Monday, June 27, 2016

On the fringes of society


Some time ago I wrote a few blogs about what I called “passages”, which I described as a kind of non-places where you have to spend some time when being between a past destination (the place you left) and a future destination (where you want to go). They are non-places since you don’t do there a special activity, with the exception of passing, of course. You come to a passage with the intention to leave it as soon as possible. For society as a whole passages may be important, if they are ways to move on people as a smooth as possible. Therefore they are often large and wide (highways), provided with time tables (railway stations) or with signs that lead you into the right direction. In other words, passages are often constructed as passages. But for the users they are places they want to ignore, forget and pass through as quickly as they can. Seen that way they are pointless and that’s why the French anthropologist Marc Augé called them non-places.
Passages did not always exist. They belong especially to the modern age. Of course, also in the past people had to go from one place to another, but the roads and places a person had to go through usually had a different meaning for the passer-by, also because pre-modern man had a different time perspective, a different pace of life and different kinds of relationship towards other people, including strangers. Passages are a modern phenomenon, albeit one that gradually developed. It’s not so that we can say that in the 19th century they suddenly were there and that before that time they didn’t exist.
Passages are a kind of marginal phenomena in the sense that they don’t belong to what life stands for. We don’t long for them; we don’t strive for being there. They just came to exist and only when the unorderly way of their existence became a problem, they were constructed, for nobody likes to drive a car on a sandy road – unless as a sport –  or to get into a traffic-jam. Although being marginal, passages had a function and in that sense we can call them functional marginal phenomena or even, with a contradiction in terms, essential marginal phenomena.
Such marginal phenomena that developed into functional marginal phenomena or even became important are not exceptional in modern society. Especially since the 19th century – and maybe somewhat earlier – modernization brought into being a lot of them, as the Dutch historian Auke van der Woud has shown so well in his book on the New Man. To mention a few (I have added also examples of my own): Shop windows; coffee houses and street cafés; souvenir shops; monuments that were more than just for the glorification of emperors, generals and battle victories; lampposts and kilometer markers  – and some kilometer markers are used as little monuments, like those along the Voie Sacrée, the Holy Road that played such an important role in the Battle of Verdun for transporting troops and materiel –. These are only a few of those “marginal” phenomena. Look around and you’ll see more of them than you had ever thought. Most people don’t see them as such, as special modern phenomena, for they think that they are eternal, and they are only on the fringe of their attention or even outside their attention. Nevertheless, some are hardly marginal any longer, and that’s why I just used inverted commas when writing the word. Man and society are changing, as ever, and certainly in this age in which leisure but also public emotions have become increasingly important people have developed another view on what is meaningful in life. Even so, many such phenomena seem to be on the outer edge of life. They are what everybody knows to exist but nobody sees since nobody looks. However, they would miss them, if they weren’t any longer there.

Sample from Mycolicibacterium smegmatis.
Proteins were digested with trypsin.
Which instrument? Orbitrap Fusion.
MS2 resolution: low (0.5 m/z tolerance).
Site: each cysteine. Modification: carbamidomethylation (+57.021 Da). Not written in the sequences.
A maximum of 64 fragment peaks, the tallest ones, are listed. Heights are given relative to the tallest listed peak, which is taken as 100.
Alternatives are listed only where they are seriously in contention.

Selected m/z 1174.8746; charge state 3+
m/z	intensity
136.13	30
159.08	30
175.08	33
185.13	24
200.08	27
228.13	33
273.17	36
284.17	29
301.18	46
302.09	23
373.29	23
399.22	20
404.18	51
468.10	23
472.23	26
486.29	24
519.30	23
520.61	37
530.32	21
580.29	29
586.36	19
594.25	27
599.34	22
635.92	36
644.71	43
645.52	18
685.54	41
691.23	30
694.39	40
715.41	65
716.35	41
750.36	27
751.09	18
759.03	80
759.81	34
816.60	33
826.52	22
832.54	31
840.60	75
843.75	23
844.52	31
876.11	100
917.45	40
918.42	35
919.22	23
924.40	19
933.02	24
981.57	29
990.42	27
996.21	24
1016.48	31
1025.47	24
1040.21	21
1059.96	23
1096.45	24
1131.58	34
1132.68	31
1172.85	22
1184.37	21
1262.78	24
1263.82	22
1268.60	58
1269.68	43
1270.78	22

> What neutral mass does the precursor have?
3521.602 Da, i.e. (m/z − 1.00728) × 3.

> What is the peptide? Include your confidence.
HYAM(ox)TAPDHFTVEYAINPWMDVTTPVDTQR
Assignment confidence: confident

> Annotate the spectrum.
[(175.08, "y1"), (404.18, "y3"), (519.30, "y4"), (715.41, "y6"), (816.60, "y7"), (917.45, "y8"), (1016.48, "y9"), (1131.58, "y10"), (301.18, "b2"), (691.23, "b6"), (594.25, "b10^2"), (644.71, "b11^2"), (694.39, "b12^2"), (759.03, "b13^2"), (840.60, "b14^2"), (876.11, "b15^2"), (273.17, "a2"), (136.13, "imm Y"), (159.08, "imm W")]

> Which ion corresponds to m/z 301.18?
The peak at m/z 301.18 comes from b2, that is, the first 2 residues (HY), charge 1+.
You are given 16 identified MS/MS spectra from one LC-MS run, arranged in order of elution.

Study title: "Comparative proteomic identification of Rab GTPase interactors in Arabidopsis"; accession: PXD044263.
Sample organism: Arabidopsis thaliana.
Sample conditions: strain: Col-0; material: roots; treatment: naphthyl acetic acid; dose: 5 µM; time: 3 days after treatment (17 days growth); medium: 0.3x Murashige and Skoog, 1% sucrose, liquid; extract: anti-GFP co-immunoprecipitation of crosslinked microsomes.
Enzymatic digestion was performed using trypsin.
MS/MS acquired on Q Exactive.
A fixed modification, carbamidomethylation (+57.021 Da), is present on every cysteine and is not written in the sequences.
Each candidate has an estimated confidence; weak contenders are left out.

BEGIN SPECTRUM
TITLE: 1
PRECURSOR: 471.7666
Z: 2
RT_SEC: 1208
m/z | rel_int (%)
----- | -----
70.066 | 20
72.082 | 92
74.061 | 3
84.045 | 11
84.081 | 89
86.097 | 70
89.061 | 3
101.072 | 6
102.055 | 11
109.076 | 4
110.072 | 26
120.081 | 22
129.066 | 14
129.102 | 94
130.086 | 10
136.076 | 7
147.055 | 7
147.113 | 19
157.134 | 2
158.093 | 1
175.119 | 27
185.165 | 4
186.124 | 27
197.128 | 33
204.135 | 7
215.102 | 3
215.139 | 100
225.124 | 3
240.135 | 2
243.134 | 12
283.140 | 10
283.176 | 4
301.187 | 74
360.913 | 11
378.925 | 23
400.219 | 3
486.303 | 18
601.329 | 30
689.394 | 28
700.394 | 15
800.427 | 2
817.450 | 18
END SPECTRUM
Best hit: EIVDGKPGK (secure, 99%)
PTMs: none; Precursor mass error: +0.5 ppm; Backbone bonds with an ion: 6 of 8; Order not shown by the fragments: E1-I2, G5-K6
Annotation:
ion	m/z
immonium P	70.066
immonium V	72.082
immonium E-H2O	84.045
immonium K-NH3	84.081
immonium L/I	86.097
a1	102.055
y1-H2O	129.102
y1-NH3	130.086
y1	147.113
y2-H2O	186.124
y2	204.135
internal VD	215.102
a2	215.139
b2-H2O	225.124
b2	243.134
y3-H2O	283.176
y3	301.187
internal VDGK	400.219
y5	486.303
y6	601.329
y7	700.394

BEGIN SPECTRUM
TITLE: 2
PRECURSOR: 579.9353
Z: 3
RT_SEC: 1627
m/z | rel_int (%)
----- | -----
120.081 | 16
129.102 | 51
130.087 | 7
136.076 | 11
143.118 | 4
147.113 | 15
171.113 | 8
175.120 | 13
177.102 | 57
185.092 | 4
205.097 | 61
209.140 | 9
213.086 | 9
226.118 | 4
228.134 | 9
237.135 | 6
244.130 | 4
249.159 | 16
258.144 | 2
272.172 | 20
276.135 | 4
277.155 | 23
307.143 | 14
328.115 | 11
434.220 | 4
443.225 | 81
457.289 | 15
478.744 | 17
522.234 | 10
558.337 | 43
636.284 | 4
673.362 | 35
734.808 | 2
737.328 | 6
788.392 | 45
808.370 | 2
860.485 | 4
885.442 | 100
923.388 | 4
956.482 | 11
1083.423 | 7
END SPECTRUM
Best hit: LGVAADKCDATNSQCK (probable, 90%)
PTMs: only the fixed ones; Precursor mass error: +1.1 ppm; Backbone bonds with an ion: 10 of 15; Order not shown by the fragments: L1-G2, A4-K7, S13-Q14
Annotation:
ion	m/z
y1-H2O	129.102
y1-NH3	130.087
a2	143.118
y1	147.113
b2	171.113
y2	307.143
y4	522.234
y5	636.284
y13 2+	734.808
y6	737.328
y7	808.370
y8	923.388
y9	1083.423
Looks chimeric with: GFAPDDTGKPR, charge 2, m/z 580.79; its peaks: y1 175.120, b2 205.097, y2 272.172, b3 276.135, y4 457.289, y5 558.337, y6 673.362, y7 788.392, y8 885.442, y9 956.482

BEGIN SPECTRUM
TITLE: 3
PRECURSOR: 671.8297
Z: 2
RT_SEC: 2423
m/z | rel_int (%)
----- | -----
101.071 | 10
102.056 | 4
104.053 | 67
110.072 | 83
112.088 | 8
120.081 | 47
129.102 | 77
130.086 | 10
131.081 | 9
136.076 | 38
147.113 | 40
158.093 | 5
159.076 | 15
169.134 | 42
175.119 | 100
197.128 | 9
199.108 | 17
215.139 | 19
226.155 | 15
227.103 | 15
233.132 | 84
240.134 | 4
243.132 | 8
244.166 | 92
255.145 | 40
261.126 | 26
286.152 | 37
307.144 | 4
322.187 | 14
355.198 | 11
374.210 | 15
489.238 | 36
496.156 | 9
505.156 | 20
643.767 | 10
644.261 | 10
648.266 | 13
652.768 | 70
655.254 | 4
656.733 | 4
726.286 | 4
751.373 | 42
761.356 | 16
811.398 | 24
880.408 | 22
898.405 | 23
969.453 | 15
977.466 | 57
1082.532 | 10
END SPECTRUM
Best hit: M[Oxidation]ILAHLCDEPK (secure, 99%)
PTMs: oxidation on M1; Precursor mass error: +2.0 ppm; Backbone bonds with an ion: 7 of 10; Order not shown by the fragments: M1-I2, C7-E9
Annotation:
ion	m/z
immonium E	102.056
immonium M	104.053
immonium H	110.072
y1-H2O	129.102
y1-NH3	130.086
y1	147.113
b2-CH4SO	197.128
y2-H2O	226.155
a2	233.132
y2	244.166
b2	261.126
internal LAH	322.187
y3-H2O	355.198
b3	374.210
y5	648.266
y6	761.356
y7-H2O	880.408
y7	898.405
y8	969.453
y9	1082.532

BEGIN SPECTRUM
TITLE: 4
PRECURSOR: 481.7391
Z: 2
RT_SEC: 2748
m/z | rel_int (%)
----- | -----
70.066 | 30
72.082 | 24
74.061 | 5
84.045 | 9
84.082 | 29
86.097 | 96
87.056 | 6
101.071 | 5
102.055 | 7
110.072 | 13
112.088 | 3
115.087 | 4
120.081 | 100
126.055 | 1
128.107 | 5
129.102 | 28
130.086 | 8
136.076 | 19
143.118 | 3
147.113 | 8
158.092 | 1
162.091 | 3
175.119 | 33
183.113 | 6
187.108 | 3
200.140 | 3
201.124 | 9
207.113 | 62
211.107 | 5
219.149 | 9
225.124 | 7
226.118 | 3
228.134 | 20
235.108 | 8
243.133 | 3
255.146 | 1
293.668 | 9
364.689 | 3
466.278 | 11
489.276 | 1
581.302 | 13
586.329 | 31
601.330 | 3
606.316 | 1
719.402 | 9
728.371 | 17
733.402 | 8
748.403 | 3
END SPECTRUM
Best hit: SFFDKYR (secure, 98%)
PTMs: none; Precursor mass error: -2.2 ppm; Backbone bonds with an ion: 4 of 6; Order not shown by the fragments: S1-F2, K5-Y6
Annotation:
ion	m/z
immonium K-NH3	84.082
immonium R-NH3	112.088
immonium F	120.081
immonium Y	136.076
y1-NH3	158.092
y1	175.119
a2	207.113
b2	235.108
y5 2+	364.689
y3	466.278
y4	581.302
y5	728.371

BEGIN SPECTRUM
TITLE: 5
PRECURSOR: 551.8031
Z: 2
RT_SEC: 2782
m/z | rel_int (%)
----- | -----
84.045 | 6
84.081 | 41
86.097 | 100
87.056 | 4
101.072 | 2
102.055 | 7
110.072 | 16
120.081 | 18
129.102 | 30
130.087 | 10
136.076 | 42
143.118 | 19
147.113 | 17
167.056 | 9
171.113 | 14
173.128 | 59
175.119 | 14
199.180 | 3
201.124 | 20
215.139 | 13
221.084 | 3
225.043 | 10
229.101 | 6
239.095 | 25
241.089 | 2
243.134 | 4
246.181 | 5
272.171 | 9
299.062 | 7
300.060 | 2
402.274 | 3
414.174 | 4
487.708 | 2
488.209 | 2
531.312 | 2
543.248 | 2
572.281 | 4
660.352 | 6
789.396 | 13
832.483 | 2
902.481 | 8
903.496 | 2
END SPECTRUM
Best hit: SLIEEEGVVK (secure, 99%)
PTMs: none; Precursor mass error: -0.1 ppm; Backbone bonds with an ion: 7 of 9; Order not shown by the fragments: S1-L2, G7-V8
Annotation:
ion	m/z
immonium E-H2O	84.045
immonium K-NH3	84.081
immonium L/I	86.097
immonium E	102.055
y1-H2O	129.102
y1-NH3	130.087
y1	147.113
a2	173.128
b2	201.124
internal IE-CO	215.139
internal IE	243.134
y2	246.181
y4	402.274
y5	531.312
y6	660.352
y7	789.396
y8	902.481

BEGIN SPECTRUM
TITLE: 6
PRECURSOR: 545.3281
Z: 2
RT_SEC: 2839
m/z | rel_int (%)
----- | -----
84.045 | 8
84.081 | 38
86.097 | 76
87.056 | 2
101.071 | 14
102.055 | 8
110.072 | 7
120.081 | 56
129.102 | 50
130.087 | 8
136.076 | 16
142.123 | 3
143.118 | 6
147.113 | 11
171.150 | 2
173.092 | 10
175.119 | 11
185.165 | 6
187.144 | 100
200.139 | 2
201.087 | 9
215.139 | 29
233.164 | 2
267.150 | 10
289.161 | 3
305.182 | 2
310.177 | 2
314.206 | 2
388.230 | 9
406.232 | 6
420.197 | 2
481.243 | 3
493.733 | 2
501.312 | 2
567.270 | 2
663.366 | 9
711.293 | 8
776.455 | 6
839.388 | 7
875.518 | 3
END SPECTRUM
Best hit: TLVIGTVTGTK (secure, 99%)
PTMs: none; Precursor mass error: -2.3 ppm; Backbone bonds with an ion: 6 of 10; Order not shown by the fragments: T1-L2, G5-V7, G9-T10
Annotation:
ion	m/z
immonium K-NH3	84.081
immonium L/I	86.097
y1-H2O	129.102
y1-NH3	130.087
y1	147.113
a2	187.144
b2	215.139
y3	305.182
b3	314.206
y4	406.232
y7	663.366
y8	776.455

Source: Auke van der Woud, De nieuwe mens. De culturele revolutie in Nederland rond 1900. Amsterdam: Prometheus-Bert Bakker, 2015.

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